My Big Lie
One of the big myths in child abuse validation is that children never
lie about child abuse. Very often little attention is given to the
subtle effects of the interviewing techniques which produce a
description of events which simply never happened. Sometimes the
person is just trying to help the child make a difficult revelation, and
sometimes the person has already made the judgment of abuse and merely
wants to rehearse the child until the child is able to recite a version
which will be believable.
As an example of the former, I am reminded of my own experience and
how I came to tell a lie of significant proportion. It was not
that I clearly fabricated a false story. I was too young to make
something like that up. But that doesn't mean that the story told,
at the prodding of my mother, was not as if I had created a most
The year was 1942. I was five years old, living in Simsbury,
Connecticut. We were at war with Germany and Japan. Bradley
Army Air Force Base was located not too far from my home. Westover
Airfield was also located nearby. It was not unusual to have
military flights over our home.
It was a hot summer afternoon. I was playing, by myself, in the
back yard. Unbeknownst to me, a military plane, a B-17, had
crashed in Simsbury. The route of flight would have taken the
plane near our house. Since it had crashed less then three miles
away, it was likely that I had seen it. I hadn't.
My mother came running out of the house. "Louis, Did you
see a plane flying low?" she asked.
I thought a bit. I had seen planes flying low. As a
matter of fact every plane I had ever seen had to have been flying low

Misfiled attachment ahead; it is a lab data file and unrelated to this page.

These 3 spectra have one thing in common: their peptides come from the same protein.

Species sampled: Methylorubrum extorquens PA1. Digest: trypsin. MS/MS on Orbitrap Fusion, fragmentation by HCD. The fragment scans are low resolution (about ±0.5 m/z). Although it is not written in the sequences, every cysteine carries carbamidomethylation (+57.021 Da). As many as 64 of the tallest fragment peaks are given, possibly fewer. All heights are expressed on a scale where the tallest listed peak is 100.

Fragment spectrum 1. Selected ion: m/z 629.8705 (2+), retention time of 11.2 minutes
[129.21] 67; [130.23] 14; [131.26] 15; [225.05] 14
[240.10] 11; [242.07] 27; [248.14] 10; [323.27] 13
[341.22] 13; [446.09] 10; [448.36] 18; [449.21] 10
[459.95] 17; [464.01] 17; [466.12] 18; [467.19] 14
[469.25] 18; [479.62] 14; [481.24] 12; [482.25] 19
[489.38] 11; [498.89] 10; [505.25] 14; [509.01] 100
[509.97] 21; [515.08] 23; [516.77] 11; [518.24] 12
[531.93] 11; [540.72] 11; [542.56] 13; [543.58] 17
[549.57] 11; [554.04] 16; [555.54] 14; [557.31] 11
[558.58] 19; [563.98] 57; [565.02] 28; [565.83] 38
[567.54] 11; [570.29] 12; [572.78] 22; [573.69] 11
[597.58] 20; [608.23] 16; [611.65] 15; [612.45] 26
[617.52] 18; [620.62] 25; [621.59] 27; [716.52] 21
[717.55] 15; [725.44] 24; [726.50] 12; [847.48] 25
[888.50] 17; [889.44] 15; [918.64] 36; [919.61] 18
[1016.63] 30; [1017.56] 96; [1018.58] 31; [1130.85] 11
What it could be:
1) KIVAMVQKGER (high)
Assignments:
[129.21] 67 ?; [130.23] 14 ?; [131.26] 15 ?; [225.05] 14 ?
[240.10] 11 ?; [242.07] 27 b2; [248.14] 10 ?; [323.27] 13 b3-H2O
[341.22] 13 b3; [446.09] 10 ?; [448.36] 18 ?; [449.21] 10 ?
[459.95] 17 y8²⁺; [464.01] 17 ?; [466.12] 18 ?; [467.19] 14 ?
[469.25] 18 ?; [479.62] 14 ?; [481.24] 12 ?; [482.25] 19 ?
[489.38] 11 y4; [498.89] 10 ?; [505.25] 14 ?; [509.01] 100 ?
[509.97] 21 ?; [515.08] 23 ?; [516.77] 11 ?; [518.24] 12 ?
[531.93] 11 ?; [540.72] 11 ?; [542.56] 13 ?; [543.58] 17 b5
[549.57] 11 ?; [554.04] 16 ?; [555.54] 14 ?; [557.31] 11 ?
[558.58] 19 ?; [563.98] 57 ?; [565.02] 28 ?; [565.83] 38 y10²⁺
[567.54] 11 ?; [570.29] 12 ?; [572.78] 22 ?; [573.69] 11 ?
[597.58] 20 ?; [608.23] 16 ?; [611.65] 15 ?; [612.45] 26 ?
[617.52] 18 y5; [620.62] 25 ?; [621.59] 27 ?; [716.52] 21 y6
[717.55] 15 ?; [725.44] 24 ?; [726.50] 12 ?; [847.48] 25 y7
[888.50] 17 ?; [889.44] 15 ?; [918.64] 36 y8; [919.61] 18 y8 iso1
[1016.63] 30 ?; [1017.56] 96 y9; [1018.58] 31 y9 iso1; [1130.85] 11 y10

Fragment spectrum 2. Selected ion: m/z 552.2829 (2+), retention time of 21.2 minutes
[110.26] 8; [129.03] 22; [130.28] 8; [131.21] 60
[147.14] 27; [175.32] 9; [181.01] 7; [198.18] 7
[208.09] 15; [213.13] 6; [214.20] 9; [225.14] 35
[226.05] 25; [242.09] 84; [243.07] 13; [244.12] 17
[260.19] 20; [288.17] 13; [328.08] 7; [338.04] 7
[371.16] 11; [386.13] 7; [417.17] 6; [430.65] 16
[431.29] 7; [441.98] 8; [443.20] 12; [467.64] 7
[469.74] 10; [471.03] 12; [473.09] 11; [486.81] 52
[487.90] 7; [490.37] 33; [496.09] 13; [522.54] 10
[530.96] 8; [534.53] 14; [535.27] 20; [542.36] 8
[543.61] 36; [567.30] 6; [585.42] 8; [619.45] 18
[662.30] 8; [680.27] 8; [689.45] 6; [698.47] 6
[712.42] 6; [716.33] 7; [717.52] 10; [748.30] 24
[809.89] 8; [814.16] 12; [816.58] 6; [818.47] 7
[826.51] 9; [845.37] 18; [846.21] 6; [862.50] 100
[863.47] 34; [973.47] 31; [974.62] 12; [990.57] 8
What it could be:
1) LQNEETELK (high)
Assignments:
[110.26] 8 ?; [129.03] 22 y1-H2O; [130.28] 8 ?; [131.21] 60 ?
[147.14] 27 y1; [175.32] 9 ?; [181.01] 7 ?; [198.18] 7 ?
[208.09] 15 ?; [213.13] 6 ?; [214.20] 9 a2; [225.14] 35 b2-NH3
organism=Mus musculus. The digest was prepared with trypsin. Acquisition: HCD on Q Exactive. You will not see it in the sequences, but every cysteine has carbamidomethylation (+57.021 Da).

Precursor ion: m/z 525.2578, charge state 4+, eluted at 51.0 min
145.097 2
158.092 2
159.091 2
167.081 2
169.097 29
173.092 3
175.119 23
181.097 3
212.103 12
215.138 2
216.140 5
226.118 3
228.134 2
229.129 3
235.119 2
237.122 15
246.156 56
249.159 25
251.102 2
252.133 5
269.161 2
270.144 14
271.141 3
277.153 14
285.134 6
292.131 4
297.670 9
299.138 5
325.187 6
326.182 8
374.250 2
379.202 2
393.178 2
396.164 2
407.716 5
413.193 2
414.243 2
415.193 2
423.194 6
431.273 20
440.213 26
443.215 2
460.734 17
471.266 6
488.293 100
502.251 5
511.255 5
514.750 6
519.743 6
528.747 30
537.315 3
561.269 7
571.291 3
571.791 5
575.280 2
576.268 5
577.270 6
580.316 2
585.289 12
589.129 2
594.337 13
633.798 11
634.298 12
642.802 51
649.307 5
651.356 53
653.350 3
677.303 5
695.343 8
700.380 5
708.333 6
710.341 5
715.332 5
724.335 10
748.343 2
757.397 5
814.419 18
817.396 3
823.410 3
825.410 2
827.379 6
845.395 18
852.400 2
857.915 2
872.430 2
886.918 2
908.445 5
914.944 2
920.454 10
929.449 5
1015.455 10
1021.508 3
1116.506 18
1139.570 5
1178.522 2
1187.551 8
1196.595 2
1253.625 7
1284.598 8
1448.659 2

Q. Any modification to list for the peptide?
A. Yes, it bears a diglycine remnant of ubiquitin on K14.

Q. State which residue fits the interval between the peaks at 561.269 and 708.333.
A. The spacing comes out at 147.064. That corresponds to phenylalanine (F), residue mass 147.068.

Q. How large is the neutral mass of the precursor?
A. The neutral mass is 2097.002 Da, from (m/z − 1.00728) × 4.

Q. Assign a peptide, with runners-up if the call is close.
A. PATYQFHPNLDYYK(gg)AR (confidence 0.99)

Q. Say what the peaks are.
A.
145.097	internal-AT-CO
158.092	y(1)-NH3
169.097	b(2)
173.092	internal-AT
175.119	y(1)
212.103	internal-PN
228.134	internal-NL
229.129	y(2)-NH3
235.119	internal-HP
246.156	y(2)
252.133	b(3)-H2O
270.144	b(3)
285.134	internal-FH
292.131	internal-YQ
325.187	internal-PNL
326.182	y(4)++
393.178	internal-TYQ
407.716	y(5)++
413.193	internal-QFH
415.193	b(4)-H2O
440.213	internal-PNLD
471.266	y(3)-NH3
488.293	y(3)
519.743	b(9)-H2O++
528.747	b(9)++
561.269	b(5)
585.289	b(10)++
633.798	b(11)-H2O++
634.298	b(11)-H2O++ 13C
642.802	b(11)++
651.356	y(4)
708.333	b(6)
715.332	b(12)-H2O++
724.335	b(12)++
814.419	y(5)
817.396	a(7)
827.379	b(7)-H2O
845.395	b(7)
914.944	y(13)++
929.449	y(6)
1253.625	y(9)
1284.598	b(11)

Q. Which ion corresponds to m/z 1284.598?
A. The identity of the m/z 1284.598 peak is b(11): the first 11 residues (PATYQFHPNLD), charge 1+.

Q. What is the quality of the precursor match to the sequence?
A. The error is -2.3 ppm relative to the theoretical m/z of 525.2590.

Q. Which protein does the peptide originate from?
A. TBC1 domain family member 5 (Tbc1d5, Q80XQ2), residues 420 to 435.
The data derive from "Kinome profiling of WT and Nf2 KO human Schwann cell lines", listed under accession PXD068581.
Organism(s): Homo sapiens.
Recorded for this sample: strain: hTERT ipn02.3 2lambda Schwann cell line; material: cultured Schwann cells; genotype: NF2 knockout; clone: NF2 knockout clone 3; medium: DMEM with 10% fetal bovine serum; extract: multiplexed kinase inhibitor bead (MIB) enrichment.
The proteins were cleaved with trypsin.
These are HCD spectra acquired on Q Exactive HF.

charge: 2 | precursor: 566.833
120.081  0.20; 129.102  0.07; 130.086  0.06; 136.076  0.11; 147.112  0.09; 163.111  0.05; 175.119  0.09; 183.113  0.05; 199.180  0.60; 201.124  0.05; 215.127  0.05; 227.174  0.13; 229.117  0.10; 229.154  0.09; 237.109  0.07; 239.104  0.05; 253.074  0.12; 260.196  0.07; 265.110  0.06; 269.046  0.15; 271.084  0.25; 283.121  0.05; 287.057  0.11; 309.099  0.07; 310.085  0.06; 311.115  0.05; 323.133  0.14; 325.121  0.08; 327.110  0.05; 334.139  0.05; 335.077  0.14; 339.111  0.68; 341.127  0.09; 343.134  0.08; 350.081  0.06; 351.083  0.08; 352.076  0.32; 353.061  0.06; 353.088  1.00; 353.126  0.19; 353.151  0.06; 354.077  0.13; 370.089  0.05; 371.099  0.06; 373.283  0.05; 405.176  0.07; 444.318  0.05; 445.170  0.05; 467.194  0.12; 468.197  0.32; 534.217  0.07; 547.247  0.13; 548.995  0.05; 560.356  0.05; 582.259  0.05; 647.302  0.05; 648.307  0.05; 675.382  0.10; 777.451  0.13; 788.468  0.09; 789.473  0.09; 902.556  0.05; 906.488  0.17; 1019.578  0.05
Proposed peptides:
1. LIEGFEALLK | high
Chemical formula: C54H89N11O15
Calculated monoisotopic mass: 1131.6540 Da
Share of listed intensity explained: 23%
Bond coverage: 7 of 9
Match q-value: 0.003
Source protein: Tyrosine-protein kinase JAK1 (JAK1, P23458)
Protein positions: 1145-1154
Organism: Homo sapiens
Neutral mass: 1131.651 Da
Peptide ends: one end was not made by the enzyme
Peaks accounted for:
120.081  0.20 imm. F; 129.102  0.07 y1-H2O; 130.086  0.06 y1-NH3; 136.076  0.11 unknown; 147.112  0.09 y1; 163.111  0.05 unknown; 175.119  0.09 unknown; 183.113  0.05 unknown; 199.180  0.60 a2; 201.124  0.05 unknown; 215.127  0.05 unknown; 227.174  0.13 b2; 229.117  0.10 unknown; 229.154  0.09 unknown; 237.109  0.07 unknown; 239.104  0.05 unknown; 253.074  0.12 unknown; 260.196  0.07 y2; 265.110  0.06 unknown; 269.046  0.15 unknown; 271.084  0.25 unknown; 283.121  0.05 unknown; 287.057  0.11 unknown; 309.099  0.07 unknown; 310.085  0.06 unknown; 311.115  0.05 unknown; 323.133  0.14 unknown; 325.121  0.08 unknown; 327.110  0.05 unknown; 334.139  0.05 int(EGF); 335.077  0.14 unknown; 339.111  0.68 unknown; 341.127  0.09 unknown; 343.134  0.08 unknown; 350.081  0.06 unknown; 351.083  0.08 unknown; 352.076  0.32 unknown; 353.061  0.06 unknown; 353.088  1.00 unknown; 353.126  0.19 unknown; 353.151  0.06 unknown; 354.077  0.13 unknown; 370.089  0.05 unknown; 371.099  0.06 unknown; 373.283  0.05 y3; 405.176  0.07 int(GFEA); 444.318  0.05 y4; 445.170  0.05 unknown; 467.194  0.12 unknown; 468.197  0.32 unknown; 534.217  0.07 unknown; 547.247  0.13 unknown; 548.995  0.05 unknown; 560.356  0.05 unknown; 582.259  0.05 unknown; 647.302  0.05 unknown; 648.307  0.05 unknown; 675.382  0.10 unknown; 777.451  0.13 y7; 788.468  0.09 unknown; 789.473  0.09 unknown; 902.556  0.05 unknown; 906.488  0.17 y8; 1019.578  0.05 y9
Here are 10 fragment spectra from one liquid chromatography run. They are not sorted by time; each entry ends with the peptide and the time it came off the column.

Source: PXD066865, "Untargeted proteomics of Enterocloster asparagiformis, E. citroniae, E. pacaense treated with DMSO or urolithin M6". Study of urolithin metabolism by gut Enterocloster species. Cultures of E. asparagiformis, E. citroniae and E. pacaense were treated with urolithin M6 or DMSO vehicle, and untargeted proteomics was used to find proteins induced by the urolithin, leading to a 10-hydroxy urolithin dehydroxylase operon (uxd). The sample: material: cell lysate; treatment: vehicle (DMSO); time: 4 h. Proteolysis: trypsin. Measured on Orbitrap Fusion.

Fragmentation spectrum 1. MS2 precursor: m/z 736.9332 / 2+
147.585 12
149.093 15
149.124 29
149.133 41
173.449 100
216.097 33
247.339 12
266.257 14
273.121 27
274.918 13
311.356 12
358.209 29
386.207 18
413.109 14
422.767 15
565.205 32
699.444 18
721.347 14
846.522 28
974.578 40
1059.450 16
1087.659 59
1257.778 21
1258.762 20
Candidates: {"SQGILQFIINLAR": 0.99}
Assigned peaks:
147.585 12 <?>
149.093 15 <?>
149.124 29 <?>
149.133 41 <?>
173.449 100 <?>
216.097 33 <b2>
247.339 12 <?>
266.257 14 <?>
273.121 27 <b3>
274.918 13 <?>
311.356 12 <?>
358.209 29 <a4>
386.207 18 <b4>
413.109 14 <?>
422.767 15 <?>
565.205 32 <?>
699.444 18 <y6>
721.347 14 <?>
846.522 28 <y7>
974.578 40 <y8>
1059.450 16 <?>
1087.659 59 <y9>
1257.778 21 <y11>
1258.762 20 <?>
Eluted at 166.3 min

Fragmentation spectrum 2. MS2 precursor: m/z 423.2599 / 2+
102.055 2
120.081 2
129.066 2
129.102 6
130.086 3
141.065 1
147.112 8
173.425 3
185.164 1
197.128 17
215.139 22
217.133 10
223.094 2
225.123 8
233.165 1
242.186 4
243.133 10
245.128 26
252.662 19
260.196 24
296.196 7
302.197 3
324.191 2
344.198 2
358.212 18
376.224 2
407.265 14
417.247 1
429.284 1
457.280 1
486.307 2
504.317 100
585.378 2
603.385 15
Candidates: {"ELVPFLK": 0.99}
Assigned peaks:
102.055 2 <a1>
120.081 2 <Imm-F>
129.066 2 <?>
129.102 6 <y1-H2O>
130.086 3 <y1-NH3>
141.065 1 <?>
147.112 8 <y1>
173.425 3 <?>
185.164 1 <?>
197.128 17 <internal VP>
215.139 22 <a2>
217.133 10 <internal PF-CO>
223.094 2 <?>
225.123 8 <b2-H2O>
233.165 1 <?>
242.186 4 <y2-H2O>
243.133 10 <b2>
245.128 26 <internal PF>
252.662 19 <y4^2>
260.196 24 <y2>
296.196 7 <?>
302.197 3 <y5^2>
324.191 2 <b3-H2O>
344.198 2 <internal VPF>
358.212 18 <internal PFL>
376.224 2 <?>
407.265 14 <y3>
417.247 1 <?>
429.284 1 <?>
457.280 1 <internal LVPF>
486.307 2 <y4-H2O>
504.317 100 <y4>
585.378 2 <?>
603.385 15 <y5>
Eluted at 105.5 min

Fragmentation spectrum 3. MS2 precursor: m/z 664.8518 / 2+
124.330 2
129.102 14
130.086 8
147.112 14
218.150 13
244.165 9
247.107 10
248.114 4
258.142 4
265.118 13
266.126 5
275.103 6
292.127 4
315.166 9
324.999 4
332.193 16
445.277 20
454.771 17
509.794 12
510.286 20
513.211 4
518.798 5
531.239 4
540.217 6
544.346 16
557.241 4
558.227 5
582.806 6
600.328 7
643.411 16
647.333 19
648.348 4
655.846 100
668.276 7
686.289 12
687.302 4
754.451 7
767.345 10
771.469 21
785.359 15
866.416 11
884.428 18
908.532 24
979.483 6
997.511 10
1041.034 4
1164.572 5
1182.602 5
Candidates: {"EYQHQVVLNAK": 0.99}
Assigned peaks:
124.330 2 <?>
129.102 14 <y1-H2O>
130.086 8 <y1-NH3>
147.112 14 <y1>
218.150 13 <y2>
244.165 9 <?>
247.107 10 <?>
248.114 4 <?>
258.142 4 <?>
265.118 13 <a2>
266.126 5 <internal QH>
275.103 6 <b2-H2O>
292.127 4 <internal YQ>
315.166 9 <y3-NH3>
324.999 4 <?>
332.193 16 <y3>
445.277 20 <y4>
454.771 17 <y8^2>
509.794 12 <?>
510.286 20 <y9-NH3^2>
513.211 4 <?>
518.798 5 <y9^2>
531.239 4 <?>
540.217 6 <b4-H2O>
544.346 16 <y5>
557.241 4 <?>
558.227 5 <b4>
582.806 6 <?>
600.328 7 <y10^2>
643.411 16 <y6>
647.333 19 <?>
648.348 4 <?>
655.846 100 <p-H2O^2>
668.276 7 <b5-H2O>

enough for me to see it. Also the question was not worded to ask
me about a particular plane. The question was about "a"
plane, "any" plane not "the" one that had
The answer was therefore "Yes." I had, in the past,
seen a plane. In fact I had, in my short life, seen many planes,
all flying low although some were flying lower than others.
The next question was "Where was it?"
My first inclination was to say "I don't know" but it was
apparent that my mother wanted some information from me. As a
child I seldom was asked informational type questions, except to either
accept responsibility for a wrong deed or to point the finger at my
sister for something she had done. The other type of question was
those asked of an instructional nature, such as what number comes after
four. This was clearly a situation where I was suspected of having
knowledge that was wanted, so I decided that I would cooperate as best I
I thought a minute. If it were a plane and if it were flying,
it could only be up, so I pointed up. (I 'was not aware at that
age that a plane could have a position over a geographic location.)
My mother quickly interpreted this gesture as "Over Talcott
Mountain?" the name of a small mountain to the east of our
Without knowing at that time that the mountain had a name but knowing
from the tone of voice that my mother would be satisfied with a yes, I